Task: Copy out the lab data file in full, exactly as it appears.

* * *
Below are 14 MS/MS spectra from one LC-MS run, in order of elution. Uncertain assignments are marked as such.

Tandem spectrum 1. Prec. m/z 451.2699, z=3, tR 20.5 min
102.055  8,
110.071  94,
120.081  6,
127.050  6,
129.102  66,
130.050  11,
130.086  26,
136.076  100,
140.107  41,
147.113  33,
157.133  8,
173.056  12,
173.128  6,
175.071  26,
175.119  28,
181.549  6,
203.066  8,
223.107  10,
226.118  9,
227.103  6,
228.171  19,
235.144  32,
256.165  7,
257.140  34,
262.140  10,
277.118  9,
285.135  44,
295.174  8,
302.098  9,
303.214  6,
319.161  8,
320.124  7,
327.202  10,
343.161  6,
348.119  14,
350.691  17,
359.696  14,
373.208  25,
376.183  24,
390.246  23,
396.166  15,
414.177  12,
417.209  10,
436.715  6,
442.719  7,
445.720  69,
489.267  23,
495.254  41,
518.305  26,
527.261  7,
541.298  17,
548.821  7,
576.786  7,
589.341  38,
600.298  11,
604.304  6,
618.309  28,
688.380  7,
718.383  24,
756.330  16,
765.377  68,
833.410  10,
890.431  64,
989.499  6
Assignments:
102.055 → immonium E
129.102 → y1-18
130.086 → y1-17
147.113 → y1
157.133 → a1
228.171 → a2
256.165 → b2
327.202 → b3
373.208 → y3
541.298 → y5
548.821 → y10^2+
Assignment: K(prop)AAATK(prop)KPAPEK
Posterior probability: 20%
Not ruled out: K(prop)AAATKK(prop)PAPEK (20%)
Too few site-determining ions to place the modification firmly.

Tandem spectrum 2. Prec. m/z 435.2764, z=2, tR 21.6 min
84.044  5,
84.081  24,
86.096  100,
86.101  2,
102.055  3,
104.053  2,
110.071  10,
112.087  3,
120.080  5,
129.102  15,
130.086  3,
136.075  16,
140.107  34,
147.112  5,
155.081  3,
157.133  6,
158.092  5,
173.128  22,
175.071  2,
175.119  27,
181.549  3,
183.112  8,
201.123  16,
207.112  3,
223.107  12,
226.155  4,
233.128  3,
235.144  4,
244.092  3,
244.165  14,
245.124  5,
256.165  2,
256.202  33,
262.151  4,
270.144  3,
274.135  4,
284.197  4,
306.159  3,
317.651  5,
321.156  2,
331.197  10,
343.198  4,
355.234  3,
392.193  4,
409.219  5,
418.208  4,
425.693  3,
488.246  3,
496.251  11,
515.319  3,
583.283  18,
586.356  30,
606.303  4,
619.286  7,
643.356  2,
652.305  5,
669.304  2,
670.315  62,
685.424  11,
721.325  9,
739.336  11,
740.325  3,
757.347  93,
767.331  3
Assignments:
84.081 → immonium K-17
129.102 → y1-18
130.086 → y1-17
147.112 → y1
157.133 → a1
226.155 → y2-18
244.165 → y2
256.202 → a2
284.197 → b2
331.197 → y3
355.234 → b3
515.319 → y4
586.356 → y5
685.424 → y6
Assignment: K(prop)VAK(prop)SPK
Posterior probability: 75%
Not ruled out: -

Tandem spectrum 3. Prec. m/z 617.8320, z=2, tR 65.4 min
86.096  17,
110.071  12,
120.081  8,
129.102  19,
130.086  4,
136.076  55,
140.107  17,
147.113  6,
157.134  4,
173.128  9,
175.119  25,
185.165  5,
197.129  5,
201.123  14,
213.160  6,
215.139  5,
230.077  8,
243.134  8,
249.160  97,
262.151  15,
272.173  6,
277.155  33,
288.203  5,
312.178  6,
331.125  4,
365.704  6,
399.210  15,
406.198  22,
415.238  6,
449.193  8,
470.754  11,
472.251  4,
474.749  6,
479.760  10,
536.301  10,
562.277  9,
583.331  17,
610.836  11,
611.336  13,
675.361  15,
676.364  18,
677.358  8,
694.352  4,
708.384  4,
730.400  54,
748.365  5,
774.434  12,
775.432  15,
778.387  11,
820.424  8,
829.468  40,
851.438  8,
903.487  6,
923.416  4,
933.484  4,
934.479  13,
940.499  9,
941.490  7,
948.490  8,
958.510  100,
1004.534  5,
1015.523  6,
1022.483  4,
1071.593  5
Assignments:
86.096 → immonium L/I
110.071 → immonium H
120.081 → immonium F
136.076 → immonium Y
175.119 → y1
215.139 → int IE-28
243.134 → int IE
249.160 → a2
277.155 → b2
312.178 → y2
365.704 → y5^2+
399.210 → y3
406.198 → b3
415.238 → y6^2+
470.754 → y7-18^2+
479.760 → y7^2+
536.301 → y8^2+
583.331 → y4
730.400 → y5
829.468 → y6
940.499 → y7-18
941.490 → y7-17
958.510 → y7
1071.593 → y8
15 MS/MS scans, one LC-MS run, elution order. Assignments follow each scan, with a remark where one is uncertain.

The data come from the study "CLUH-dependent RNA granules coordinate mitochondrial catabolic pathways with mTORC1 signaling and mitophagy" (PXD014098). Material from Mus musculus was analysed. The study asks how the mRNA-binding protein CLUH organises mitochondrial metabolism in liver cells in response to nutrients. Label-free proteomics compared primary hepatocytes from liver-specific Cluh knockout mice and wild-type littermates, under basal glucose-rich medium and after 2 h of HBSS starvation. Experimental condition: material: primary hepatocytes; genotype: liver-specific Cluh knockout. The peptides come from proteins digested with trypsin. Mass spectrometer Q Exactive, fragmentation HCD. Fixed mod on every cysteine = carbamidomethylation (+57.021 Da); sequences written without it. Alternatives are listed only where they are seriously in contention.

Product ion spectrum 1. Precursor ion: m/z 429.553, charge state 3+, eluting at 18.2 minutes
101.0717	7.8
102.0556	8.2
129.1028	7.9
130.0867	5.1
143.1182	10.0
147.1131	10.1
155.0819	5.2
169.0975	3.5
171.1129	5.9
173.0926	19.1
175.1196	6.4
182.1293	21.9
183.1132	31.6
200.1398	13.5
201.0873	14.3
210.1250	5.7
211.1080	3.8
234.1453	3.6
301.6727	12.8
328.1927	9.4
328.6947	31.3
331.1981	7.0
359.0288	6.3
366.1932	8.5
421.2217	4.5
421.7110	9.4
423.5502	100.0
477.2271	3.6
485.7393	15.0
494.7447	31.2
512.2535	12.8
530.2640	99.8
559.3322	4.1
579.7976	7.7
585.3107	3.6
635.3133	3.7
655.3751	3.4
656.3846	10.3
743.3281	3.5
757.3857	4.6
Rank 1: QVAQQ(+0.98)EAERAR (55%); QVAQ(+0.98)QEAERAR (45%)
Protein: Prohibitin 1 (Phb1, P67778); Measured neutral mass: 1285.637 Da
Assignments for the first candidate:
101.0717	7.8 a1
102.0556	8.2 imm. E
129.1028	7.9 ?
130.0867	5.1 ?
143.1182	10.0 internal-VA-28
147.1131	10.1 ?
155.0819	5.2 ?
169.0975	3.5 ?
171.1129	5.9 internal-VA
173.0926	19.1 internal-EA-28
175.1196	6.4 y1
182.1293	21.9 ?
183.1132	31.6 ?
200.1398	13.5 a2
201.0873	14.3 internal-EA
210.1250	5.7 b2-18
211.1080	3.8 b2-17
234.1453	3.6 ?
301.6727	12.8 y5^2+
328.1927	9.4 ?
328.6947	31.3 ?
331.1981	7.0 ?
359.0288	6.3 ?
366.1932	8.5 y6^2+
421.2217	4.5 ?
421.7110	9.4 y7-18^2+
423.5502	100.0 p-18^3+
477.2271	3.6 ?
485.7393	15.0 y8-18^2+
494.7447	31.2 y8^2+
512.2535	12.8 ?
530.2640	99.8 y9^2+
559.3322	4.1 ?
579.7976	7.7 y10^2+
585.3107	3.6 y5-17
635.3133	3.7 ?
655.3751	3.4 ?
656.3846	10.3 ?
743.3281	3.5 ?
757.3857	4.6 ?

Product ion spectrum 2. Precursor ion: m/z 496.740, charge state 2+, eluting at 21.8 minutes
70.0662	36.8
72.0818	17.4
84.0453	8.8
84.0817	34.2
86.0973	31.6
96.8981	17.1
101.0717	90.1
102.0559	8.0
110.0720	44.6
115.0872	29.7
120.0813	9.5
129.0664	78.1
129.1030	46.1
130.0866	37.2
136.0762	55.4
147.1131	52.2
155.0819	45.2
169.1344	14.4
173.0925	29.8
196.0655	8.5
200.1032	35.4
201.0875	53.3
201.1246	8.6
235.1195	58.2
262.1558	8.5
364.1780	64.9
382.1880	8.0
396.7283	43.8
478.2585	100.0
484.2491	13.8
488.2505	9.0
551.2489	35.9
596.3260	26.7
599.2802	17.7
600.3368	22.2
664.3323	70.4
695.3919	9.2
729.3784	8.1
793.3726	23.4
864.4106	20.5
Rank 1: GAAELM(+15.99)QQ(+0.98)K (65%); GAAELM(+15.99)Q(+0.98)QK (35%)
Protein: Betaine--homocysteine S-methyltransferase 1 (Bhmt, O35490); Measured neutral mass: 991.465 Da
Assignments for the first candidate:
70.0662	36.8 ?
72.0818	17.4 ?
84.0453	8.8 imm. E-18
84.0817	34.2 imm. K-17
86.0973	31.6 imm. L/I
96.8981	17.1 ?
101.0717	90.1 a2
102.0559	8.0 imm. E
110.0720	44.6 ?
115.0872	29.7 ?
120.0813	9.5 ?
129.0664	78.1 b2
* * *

Below are 14 MS/MS spectra from one LC-MS run, in order of elution. Uncertain assignments are marked as such.

Tandem spectrum 1. Prec. m/z 451.2699, z=3, tR 20.5 min
102.055  8,
110.071  94,
120.081  6,
127.050  6,
129.102  66,
130.050  11,
130.086  26,
136.076  100,
140.107  41,
147.113  33,
157.133  8,
173.056  12,
173.128  6,
175.071  26,
175.119  28,
181.549  6,
203.066  8,
223.107  10,
226.118  9,
227.103  6,
228.171  19,
235.144  32,
256.165  7,
257.140  34,
262.140  10,
277.118  9,
285.135  44,
295.174  8,
302.098  9,
303.214  6,
319.161  8,
320.124  7,
327.202  10,
343.161  6,
348.119  14,
350.691  17,
359.696  14,
373.208  25,
376.183  24,
390.246  23,
396.166  15,
414.177  12,
417.209  10,
436.715  6,
442.719  7,
445.720  69,
489.267  23,
495.254  41,
518.305  26,
527.261  7,
541.298  17,
548.821  7,
576.786  7,
589.341  38,
600.298  11,
604.304  6,
618.309  28,
688.380  7,
718.383  24,
756.330  16,
765.377  68,
833.410  10,
890.431  64,
989.499  6
Assignments:
102.055 → immonium E
129.102 → y1-18
130.086 → y1-17
147.113 → y1
157.133 → a1
228.171 → a2
256.165 → b2
327.202 → b3
373.208 → y3
541.298 → y5
548.821 → y10^2+
Assignment: K(prop)AAATK(prop)KPAPEK
Posterior probability: 20%
Not ruled out: K(prop)AAATKK(prop)PAPEK (20%)
Too few site-determining ions to place the modification firmly.

Tandem spectrum 2. Prec. m/z 435.2764, z=2, tR 21.6 min
84.044  5,
84.081  24,
86.096  100,
86.101  2,
102.055  3,
104.053  2,
110.071  10,
112.087  3,
120.080  5,
129.102  15,
130.086  3,
136.075  16,
140.107  34,
147.112  5,
155.081  3,
157.133  6,
158.092  5,
173.128  22,
175.071  2,
175.119  27,
181.549  3,
183.112  8,
201.123  16,
207.112  3,
223.107  12,
226.155  4,
233.128  3,
235.144  4,
244.092  3,
244.165  14,
245.124  5,
256.165  2,
256.202  33,
262.151  4,
270.144  3,
274.135  4,
284.197  4,
306.159  3,
317.651  5,
321.156  2,
331.197  10,
343.198  4,
355.234  3,
392.193  4,
409.219  5,
418.208  4,
425.693  3,
488.246  3,
496.251  11,
515.319  3,
583.283  18,
586.356  30,
606.303  4,
619.286  7,
643.356  2,
652.305  5,
669.304  2,
670.315  62,
685.424  11,
721.325  9,
739.336  11,
740.325  3,
757.347  93,
767.331  3
Assignments:
84.081 → immonium K-17
129.102 → y1-18
130.086 → y1-17
147.112 → y1
157.133 → a1
226.155 → y2-18
244.165 → y2
256.202 → a2
284.197 → b2
331.197 → y3
355.234 → b3
515.319 → y4
586.356 → y5
685.424 → y6
Assignment: K(prop)VAK(prop)SPK
Posterior probability: 75%
Not ruled out: -

Tandem spectrum 3. Prec. m/z 617.8320, z=2, tR 65.4 min
86.096  17,
110.071  12,
120.081  8,
129.102  19,
130.086  4,
136.076  55,
140.107  17,
147.113  6,
157.134  4,
173.128  9,
175.119  25,
185.165  5,
197.129  5,
201.123  14,
213.160  6,
215.139  5,
230.077  8,
243.134  8,
249.160  97,
262.151  15,
272.173  6,
277.155  33,
288.203  5,
312.178  6,
331.125  4,
365.704  6,
399.210  15,
406.198  22,
415.238  6,
449.193  8,
470.754  11,
472.251  4,
474.749  6,
479.760  10,
536.301  10,
562.277  9,
583.331  17,
610.836  11,
611.336  13,
675.361  15,
676.364  18,
677.358  8,
694.352  4,
708.384  4,
730.400  54,
748.365  5,
774.434  12,
775.432  15,
778.387  11,
820.424  8,
829.468  40,
851.438  8,
903.487  6,
923.416  4,
933.484  4,
934.479  13,
940.499  9,
941.490  7,
948.490  8,
958.510  100,
1004.534  5,
1015.523  6,
1022.483  4,
1071.593  5
Assignments:
86.096 → immonium L/I
110.071 → immonium H
120.081 → immonium F
136.076 → immonium Y
175.119 → y1
215.139 → int IE-28
243.134 → int IE
249.160 → a2
277.155 → b2
312.178 → y2
365.704 → y5^2+
399.210 → y3
406.198 → b3
415.238 → y6^2+
470.754 → y7-18^2+
479.760 → y7^2+
536.301 → y8^2+
583.331 → y4
730.400 → y5
829.468 → y6
940.499 → y7-18
941.490 → y7-17
958.510 → y7
1071.593 → y8
15 MS/MS scans, one LC-MS run, elution order. Assignments follow each scan, with a remark where one is uncertain.

The data come from the study "CLUH-dependent RNA granules coordinate mitochondrial catabolic pathways with mTORC1 signaling and mitophagy" (PXD014098). Material from Mus musculus was analysed. The study asks how the mRNA-binding protein CLUH organises mitochondrial metabolism in liver cells in response to nutrients. Label-free proteomics compared primary hepatocytes from liver-specific Cluh knockout mice and wild-type littermates, under basal glucose-rich medium and after 2 h of HBSS starvation. Experimental condition: material: primary hepatocytes; genotype: liver-specific Cluh knockout. The peptides come from proteins digested with trypsin. Mass spectrometer Q Exactive, fragmentation HCD. Fixed mod on every cysteine = carbamidomethylation (+57.021 Da); sequences written without it. Alternatives are listed only where they are seriously in contention.

Product ion spectrum 1. Precursor ion: m/z 429.553, charge state 3+, eluting at 18.2 minutes
101.0717	7.8
102.0556	8.2
129.1028	7.9
130.0867	5.1
143.1182	10.0
147.1131	10.1
155.0819	5.2
169.0975	3.5
171.1129	5.9
173.0926	19.1
175.1196	6.4
182.1293	21.9
183.1132	31.6
200.1398	13.5
201.0873	14.3
210.1250	5.7
211.1080	3.8
234.1453	3.6
301.6727	12.8
328.1927	9.4
328.6947	31.3
331.1981	7.0
359.0288	6.3
366.1932	8.5
421.2217	4.5
421.7110	9.4
423.5502	100.0
477.2271	3.6
485.7393	15.0
494.7447	31.2
512.2535	12.8
530.2640	99.8
559.3322	4.1
579.7976	7.7
585.3107	3.6
635.3133	3.7
655.3751	3.4
656.3846	10.3
743.3281	3.5
757.3857	4.6
Rank 1: QVAQQ(+0.98)EAERAR (55%); QVAQ(+0.98)QEAERAR (45%)
Protein: Prohibitin 1 (Phb1, P67778); Measured neutral mass: 1285.637 Da
Assignments for the first candidate:
101.0717	7.8 a1
102.0556	8.2 imm. E
129.1028	7.9 ?
130.0867	5.1 ?
143.1182	10.0 internal-VA-28
147.1131	10.1 ?
155.0819	5.2 ?
169.0975	3.5 ?
171.1129	5.9 internal-VA
173.0926	19.1 internal-EA-28
175.1196	6.4 y1
182.1293	21.9 ?
183.1132	31.6 ?
200.1398	13.5 a2
201.0873	14.3 internal-EA
210.1250	5.7 b2-18
211.1080	3.8 b2-17
234.1453	3.6 ?
301.6727	12.8 y5^2+
328.1927	9.4 ?
328.6947	31.3 ?
331.1981	7.0 ?
359.0288	6.3 ?
366.1932	8.5 y6^2+
421.2217	4.5 ?
421.7110	9.4 y7-18^2+
423.5502	100.0 p-18^3+
477.2271	3.6 ?
485.7393	15.0 y8-18^2+
494.7447	31.2 y8^2+
512.2535	12.8 ?
530.2640	99.8 y9^2+
559.3322	4.1 ?
579.7976	7.7 y10^2+
585.3107	3.6 y5-17
635.3133	3.7 ?
655.3751	3.4 ?
656.3846	10.3 ?
743.3281	3.5 ?
757.3857	4.6 ?

Product ion spectrum 2. Precursor ion: m/z 496.740, charge state 2+, eluting at 21.8 minutes
70.0662	36.8
72.0818	17.4
84.0453	8.8
84.0817	34.2
86.0973	31.6
96.8981	17.1
101.0717	90.1
102.0559	8.0
110.0720	44.6
115.0872	29.7
120.0813	9.5
129.0664	78.1
129.1030	46.1
130.0866	37.2
136.0762	55.4
147.1131	52.2
155.0819	45.2
169.1344	14.4
173.0925	29.8
196.0655	8.5
200.1032	35.4
201.0875	53.3
201.1246	8.6
235.1195	58.2
262.1558	8.5
364.1780	64.9
382.1880	8.0
396.7283	43.8
478.2585	100.0
484.2491	13.8
488.2505	9.0
551.2489	35.9
596.3260	26.7
599.2802	17.7
600.3368	22.2
664.3323	70.4
695.3919	9.2
729.3784	8.1
793.3726	23.4
864.4106	20.5
Rank 1: GAAELM(+15.99)QQ(+0.98)K (65%); GAAELM(+15.99)Q(+0.98)QK (35%)
Protein: Betaine--homocysteine S-methyltransferase 1 (Bhmt, O35490); Measured neutral mass: 991.465 Da
Assignments for the first candidate:
70.0662	36.8 ?
72.0818	17.4 ?
84.0453	8.8 imm. E-18
84.0817	34.2 imm. K-17
86.0973	31.6 imm. L/I
96.8981	17.1 ?
101.0717	90.1 a2
102.0559	8.0 imm. E
110.0720	44.6 ?
115.0872	29.7 ?
120.0813	9.5 ?
129.0664	78.1 b2